So my boss hired the guy as the one who was going to generate lots of sales for our company.
After two years, after first being promoted to sales manager (of 2 junior sales), he was let go.
He didn't sell one(!!!) license of the product, nothing at all.
But in those two years, he made more money than me and most of my fellow engineers would make in 10 years of hard work.
I got to hear that two weeks after that he already found another victim where he exactly did the same thing.
In the meantime he can add those former employers onto his CV, since he did work there, building a nice resume, making his profile even more appealing to other companies. And since they'll only know that he's full of sh*t after a year or two/three, he will have made some easy money, expanded his network and CV making it easier to reel in some even bigger fish, increasing his rate.
In the 1980s I worked for a company that built robots and they used Gates & Ballmer's BASIC to run the thing. One guy had printed the whole thing out and it was a stack of fan-folded paper over a foot high. We were finding bugs fairly often, most of which were introduced by us. It was actually fairly handy to have an embedded BASIC interpreter available. Performance could have been better but you really can't/couldn't expect much out of an 8086+8087.
"They have a consciousness, they have a life, they have a soul! Damn you! Let the rabbits wear glasses! Save our brothers! Can I get an amen?"
My personal reason (as an engineer) why I can't sell stuff is because I factually point out the advantages of my creation. I for the life of me can't wow people with buzzwords, flashy animations and whatever else is used to sell stuff.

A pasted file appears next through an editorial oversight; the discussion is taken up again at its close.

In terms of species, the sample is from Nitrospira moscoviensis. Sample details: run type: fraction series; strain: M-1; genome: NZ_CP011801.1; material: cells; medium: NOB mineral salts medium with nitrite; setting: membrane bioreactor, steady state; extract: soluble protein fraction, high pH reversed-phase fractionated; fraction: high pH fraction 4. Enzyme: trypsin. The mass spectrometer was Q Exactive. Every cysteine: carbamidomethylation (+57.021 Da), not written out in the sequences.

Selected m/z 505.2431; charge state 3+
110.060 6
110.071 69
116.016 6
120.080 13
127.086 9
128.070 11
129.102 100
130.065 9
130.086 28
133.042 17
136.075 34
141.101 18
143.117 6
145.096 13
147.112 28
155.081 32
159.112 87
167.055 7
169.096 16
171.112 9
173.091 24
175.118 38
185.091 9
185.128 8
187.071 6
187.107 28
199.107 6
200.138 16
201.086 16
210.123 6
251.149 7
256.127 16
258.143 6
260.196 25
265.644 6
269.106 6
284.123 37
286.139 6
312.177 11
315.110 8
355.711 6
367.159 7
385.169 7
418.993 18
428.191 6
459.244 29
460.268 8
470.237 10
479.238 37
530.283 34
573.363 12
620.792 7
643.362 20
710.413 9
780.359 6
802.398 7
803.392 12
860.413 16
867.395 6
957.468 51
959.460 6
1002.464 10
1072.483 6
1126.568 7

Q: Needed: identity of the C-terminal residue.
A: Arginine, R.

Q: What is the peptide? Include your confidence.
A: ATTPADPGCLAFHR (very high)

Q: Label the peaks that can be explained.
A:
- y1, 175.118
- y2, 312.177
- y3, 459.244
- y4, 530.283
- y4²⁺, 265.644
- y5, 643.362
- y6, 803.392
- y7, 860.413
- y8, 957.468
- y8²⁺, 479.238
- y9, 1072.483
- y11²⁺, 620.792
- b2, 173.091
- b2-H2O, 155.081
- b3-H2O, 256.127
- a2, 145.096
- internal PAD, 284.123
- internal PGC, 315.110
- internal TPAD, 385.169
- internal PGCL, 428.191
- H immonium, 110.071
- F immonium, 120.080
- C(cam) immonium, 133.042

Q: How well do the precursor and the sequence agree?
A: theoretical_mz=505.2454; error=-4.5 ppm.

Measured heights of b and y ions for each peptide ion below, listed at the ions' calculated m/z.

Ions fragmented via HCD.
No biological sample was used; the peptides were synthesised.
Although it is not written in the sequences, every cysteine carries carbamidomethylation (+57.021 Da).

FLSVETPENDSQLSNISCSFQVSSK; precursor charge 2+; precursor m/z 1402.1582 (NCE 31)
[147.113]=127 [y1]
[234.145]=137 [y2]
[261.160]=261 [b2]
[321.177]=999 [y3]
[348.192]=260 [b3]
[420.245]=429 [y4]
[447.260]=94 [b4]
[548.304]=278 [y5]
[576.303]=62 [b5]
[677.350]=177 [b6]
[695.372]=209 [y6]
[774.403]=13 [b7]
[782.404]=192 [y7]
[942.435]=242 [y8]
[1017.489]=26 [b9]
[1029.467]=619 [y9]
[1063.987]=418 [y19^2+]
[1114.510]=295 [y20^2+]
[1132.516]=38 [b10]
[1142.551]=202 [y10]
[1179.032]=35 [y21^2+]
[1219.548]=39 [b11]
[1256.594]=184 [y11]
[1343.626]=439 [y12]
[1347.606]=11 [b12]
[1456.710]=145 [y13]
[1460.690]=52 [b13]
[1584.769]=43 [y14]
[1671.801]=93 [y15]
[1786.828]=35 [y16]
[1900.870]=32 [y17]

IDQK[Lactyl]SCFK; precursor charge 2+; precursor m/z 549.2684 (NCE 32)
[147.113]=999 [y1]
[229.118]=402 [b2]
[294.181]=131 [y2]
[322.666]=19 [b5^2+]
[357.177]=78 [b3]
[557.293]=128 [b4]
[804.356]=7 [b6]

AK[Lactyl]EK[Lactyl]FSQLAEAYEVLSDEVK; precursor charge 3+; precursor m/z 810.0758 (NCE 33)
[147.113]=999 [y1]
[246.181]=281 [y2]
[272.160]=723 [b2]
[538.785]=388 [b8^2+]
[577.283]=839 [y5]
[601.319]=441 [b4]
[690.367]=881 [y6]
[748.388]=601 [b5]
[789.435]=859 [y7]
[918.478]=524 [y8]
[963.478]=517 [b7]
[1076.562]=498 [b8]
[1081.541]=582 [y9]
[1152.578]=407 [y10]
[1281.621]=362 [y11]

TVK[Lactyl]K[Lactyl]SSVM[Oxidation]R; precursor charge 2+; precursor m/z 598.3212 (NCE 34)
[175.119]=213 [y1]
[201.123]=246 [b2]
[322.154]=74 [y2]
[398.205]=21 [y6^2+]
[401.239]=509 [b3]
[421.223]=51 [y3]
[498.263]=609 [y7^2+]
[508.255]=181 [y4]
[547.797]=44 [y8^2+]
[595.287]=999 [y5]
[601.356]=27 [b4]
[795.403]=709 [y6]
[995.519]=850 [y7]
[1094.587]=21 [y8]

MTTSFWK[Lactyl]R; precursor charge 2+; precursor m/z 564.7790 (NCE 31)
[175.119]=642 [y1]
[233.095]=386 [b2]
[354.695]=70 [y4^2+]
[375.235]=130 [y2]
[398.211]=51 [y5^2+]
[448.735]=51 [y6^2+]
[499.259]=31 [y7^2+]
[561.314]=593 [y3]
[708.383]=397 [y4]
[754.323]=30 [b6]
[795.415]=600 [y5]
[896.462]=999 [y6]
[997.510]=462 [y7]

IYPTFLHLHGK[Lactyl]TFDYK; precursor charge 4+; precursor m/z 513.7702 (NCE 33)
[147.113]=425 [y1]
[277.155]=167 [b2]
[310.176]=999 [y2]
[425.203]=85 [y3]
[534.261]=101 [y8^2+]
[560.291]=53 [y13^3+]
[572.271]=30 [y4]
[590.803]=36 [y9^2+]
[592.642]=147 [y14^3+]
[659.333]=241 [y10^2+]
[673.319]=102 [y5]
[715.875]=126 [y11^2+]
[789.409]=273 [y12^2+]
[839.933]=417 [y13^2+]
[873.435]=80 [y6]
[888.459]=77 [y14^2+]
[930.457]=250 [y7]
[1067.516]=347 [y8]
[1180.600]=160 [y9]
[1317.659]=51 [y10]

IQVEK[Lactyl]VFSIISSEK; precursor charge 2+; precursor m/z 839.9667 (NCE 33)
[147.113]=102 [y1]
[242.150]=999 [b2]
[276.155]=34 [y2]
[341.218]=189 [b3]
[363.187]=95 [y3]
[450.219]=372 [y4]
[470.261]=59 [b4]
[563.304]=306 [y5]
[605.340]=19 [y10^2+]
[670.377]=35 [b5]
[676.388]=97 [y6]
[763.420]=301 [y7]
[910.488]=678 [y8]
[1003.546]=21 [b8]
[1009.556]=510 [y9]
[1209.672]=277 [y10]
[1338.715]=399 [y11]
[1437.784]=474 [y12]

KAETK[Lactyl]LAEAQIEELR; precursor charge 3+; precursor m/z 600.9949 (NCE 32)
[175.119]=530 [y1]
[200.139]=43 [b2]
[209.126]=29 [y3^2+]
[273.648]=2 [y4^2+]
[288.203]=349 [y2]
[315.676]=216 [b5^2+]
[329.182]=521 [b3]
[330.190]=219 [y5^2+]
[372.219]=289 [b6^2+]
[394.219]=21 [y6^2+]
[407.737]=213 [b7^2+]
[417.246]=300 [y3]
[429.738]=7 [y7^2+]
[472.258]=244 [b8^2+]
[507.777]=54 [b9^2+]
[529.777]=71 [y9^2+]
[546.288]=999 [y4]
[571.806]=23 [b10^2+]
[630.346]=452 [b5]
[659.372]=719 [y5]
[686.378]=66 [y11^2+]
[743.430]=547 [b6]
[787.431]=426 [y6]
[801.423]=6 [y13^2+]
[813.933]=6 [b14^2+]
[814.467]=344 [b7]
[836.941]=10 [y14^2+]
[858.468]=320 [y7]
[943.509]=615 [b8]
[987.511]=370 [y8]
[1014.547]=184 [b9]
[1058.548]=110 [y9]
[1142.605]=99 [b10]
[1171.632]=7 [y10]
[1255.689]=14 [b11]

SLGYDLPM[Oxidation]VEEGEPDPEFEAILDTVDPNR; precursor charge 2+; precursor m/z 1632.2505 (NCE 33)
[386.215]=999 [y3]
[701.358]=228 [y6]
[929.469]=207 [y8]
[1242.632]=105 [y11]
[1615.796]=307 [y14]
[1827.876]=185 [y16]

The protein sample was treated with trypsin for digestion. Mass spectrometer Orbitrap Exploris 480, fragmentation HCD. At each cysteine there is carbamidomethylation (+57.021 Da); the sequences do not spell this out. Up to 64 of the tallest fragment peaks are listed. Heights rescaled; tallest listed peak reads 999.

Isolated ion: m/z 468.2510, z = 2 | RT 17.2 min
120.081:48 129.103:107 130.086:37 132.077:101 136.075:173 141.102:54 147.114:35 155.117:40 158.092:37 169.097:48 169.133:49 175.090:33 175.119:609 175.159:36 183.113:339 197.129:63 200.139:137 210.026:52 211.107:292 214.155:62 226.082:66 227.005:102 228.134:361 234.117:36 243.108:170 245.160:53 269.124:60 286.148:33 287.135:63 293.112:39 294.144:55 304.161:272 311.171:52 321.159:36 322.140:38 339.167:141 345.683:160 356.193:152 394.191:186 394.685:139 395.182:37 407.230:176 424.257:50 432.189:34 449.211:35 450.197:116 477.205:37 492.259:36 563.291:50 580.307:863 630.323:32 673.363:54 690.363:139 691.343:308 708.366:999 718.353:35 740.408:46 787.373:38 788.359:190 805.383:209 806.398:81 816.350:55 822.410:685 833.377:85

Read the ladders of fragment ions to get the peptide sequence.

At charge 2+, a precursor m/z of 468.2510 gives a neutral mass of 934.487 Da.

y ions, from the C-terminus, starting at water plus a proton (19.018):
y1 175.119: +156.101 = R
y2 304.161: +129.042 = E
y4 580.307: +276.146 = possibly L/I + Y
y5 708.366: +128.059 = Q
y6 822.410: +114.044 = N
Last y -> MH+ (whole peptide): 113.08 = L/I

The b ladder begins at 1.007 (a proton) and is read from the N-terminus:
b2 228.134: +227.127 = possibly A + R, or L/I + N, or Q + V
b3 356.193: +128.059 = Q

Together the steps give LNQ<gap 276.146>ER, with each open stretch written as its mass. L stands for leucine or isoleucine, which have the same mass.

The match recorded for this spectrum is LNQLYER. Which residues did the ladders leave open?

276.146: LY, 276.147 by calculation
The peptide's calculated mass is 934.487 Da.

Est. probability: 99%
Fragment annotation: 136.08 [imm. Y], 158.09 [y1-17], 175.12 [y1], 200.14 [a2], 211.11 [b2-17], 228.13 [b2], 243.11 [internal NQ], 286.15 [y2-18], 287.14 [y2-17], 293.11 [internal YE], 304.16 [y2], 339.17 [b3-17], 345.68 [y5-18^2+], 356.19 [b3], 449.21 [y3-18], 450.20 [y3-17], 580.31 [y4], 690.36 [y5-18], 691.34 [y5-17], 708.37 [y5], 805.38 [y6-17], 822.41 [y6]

I see Nadella as merely a follower to the two biggies, who ruled the planet during those times.
Nadella is more of a cloud guy, though he was part of early Windows-NT development team.
I guess Azure has been doing reasonably well.
So the courage to release stuff like Windows ME, The award goes to...The Gates & Ballmer.
Nadella's an engineer, but it's unfortunate he's all about Azure--but I can't blame him for that since it's doing extremely well.
Ballmer was purely a salesguy, and look at what MS's stocks had been going during his decade (hint: nowhere).
I just wish Nadella brought back to Windows the importance that Gates gave it. Nadella made it clear the platform is no longer important, and they'll go wherever their customers are (paraphrasing, but that's very much what he thinks). That's why we now have things like Office on Android.
It's not even a valid CCC because the noun shorts is plural only. The plural form of shorts is also shorts. If you would have used the correct definition it would have been solved. Also... before is a container indicator.
Yes, it's usually shorts, but I've also heard the singular to emphasize a single pair. But grass, short was meant as the definition, with short being more of a bonus.
What would you have considered to be the "correct definition"? I didn't realize that before had to be a container indicator. If you can point me to a site that describes these conventions, I'll read it.